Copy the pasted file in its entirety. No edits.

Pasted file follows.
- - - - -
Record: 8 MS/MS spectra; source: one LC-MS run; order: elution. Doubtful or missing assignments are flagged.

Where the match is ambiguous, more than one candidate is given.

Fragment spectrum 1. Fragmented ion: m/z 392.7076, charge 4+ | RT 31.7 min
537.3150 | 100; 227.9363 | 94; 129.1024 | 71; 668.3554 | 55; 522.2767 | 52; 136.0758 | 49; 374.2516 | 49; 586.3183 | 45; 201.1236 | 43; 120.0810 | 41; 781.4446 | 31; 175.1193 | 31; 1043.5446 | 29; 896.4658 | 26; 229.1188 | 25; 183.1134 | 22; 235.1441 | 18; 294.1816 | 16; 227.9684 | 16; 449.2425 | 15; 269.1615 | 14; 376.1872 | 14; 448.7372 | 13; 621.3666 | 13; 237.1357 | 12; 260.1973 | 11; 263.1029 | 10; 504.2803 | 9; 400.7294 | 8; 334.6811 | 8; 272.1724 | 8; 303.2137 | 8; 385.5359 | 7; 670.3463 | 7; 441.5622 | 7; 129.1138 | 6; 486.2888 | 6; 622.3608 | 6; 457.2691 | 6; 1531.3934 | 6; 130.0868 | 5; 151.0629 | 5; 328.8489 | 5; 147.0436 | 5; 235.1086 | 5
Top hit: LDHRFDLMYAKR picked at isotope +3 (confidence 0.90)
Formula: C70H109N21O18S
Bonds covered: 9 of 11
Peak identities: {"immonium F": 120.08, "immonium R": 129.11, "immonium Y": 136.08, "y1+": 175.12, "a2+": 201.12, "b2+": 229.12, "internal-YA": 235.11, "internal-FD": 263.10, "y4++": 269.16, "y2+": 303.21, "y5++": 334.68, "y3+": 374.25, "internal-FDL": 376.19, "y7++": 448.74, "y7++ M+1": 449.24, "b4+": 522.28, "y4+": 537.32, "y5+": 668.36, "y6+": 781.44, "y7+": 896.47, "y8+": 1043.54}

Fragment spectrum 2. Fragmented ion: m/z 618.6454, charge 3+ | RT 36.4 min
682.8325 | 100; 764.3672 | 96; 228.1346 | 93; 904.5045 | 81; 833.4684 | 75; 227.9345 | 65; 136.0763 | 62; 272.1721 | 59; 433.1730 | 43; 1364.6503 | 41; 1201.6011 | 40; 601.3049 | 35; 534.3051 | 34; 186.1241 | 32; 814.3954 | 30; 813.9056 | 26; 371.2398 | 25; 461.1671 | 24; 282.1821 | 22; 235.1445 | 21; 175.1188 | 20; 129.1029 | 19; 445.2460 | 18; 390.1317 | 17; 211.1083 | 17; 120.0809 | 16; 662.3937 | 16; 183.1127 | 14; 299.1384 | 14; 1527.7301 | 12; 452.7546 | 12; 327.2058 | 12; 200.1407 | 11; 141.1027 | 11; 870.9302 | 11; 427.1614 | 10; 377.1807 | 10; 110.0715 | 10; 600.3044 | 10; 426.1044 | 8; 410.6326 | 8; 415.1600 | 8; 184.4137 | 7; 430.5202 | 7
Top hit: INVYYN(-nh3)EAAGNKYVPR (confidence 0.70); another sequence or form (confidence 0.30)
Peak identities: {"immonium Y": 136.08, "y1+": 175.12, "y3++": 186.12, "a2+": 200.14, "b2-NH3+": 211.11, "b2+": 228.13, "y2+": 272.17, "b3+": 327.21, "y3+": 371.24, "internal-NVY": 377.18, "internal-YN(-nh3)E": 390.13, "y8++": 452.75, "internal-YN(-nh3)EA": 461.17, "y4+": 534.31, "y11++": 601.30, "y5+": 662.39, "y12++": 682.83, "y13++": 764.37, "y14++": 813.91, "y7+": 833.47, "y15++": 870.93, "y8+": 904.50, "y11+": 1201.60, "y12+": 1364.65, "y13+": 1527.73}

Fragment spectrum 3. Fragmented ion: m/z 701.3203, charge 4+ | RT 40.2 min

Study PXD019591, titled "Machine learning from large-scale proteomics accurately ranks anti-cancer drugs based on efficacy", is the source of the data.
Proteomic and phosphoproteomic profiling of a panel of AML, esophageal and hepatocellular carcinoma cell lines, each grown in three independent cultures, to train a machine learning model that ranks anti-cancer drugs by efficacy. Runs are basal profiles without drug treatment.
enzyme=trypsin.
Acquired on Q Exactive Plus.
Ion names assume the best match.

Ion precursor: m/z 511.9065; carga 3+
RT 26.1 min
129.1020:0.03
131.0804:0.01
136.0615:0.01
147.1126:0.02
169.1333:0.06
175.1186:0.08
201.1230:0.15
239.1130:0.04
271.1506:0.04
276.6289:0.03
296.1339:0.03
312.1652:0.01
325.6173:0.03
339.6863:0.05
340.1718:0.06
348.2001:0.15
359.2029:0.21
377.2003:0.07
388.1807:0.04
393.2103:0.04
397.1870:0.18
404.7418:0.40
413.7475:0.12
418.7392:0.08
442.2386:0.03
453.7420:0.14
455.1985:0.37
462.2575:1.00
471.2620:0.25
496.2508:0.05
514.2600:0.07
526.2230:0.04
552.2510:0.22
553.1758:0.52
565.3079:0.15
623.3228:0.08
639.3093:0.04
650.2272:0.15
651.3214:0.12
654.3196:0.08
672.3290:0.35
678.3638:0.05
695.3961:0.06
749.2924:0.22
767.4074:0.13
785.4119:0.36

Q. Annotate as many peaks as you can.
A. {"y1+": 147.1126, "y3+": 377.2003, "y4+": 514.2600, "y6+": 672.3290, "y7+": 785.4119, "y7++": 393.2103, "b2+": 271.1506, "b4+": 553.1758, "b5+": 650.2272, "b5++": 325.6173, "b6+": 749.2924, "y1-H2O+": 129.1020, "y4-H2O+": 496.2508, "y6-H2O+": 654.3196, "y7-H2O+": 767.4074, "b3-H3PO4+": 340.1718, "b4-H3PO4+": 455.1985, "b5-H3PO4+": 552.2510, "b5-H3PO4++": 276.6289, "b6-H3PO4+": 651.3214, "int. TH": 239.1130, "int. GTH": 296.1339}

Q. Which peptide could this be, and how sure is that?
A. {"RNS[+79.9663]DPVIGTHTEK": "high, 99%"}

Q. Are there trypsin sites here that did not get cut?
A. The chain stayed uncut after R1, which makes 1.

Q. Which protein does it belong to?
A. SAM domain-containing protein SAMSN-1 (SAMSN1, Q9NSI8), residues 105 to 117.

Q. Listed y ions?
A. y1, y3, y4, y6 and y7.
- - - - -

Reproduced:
Record: 8 MS/MS spectra; source: one LC-MS run; order: elution. Doubtful or missing assignments are flagged.

Where the match is ambiguous, more than one candidate is given.

Fragment spectrum 1. Fragmented ion: m/z 392.7076, charge 4+ | RT 31.7 min
537.3150 | 100; 227.9363 | 94; 129.1024 | 71; 668.3554 | 55; 522.2767 | 52; 136.0758 | 49; 374.2516 | 49; 586.3183 | 45; 201.1236 | 43; 120.0810 | 41; 781.4446 | 31; 175.1193 | 31; 1043.5446 | 29; 896.4658 | 26; 229.1188 | 25; 183.1134 | 22; 235.1441 | 18; 294.1816 | 16; 227.9684 | 16; 449.2425 | 15; 269.1615 | 14; 376.1872 | 14; 448.7372 | 13; 621.3666 | 13; 237.1357 | 12; 260.1973 | 11; 263.1029 | 10; 504.2803 | 9; 400.7294 | 8; 334.6811 | 8; 272.1724 | 8; 303.2137 | 8; 385.5359 | 7; 670.3463 | 7; 441.5622 | 7; 129.1138 | 6; 486.2888 | 6; 622.3608 | 6; 457.2691 | 6; 1531.3934 | 6; 130.0868 | 5; 151.0629 | 5; 328.8489 | 5; 147.0436 | 5; 235.1086 | 5
Top hit: LDHRFDLMYAKR picked at isotope +3 (confidence 0.90)
Formula: C70H109N21O18S
Bonds covered: 9 of 11
Peak identities: {"immonium F": 120.08, "immonium R": 129.11, "immonium Y": 136.08, "y1+": 175.12, "a2+": 201.12, "b2+": 229.12, "internal-YA": 235.11, "internal-FD": 263.10, "y4++": 269.16, "y2+": 303.21, "y5++": 334.68, "y3+": 374.25, "internal-FDL": 376.19, "y7++": 448.74, "y7++ M+1": 449.24, "b4+": 522.28, "y4+": 537.32, "y5+": 668.36, "y6+": 781.44, "y7+": 896.47, "y8+": 1043.54}

Fragment spectrum 2. Fragmented ion: m/z 618.6454, charge 3+ | RT 36.4 min
682.8325 | 100; 764.3672 | 96; 228.1346 | 93; 904.5045 | 81; 833.4684 | 75; 227.9345 | 65; 136.0763 | 62; 272.1721 | 59; 433.1730 | 43; 1364.6503 | 41; 1201.6011 | 40; 601.3049 | 35; 534.3051 | 34; 186.1241 | 32; 814.3954 | 30; 813.9056 | 26; 371.2398 | 25; 461.1671 | 24; 282.1821 | 22; 235.1445 | 21; 175.1188 | 20; 129.1029 | 19; 445.2460 | 18; 390.1317 | 17; 211.1083 | 17; 120.0809 | 16; 662.3937 | 16; 183.1127 | 14; 299.1384 | 14; 1527.7301 | 12; 452.7546 | 12; 327.2058 | 12; 200.1407 | 11; 141.1027 | 11; 870.9302 | 11; 427.1614 | 10; 377.1807 | 10; 110.0715 | 10; 600.3044 | 10; 426.1044 | 8; 410.6326 | 8; 415.1600 | 8; 184.4137 | 7; 430.5202 | 7
Top hit: INVYYN(-nh3)EAAGNKYVPR (confidence 0.70); another sequence or form (confidence 0.30)
Peak identities: {"immonium Y": 136.08, "y1+": 175.12, "y3++": 186.12, "a2+": 200.14, "b2-NH3+": 211.11, "b2+": 228.13, "y2+": 272.17, "b3+": 327.21, "y3+": 371.24, "internal-NVY": 377.18, "internal-YN(-nh3)E": 390.13, "y8++": 452.75, "internal-YN(-nh3)EA": 461.17, "y4+": 534.31, "y11++": 601.30, "y5+": 662.39, "y12++": 682.83, "y13++": 764.37, "y14++": 813.91, "y7+": 833.47, "y15++": 870.93, "y8+": 904.50, "y11+": 1201.60, "y12+": 1364.65, "y13+": 1527.73}

Fragment spectrum 3. Fragmented ion: m/z 701.3203, charge 4+ | RT 40.2 min

Study PXD019591, titled "Machine learning from large-scale proteomics accurately ranks anti-cancer drugs based on efficacy", is the source of the data.
Proteomic and phosphoproteomic profiling of a panel of AML, esophageal and hepatocellular carcinoma cell lines, each grown in three independent cultures, to train a machine learning model that ranks anti-cancer drugs by efficacy. Runs are basal profiles without drug treatment.
enzyme=trypsin.
Acquired on Q Exactive Plus.
Ion names assume the best match.

Ion precursor: m/z 511.9065; carga 3+
RT 26.1 min
129.1020:0.03
131.0804:0.01
136.0615:0.01
147.1126:0.02
169.1333:0.06
175.1186:0.08
201.1230:0.15
239.1130:0.04
271.1506:0.04
276.6289:0.03
296.1339:0.03
312.1652:0.01
325.6173:0.03
339.6863:0.05
340.1718:0.06
348.2001:0.15
359.2029:0.21
377.2003:0.07
388.1807:0.04
393.2103:0.04
397.1870:0.18
404.7418:0.40
413.7475:0.12
418.7392:0.08
442.2386:0.03
453.7420:0.14
455.1985:0.37
462.2575:1.00
471.2620:0.25
496.2508:0.05
514.2600:0.07
526.2230:0.04
552.2510:0.22
553.1758:0.52
565.3079:0.15
623.3228:0.08
639.3093:0.04
650.2272:0.15
651.3214:0.12
654.3196:0.08
672.3290:0.35
678.3638:0.05
695.3961:0.06
749.2924:0.22
767.4074:0.13
785.4119:0.36

Q. Annotate as many peaks as you can.
A. {"y1+": 147.1126, "y3+": 377.2003, "y4+": 514.2600, "y6+": 672.3290, "y7+": 785.4119, "y7++": 393.2103, "b2+": 271.1506, "b4+": 553.1758, "b5+": 650.2272, "b5++": 325.6173, "b6+": 749.2924, "y1-H2O+": 129.1020, "y4-H2O+": 496.2508, "y6-H2O+": 654.3196, "y7-H2O+": 767.4074, "b3-H3PO4+": 340.1718, "b4-H3PO4+": 455.1985, "b5-H3PO4+": 552.2510, "b5-H3PO4++": 276.6289, "b6-H3PO4+": 651.3214, "int. TH": 239.1130, "int. GTH": 296.1339}

Q. Which peptide could this be, and how sure is that?
A. {"RNS[+79.9663]DPVIGTHTEK": "high, 99%"}

Q. Are there trypsin sites here that did not get cut?
A. The chain stayed uncut after R1, which makes 1.

Q. Which protein does it belong to?
A. SAM domain-containing protein SAMSN-1 (SAMSN1, Q9NSI8), residues 105 to 117.

Q. Listed y ions?
A. y1, y3, y4, y6 and y7.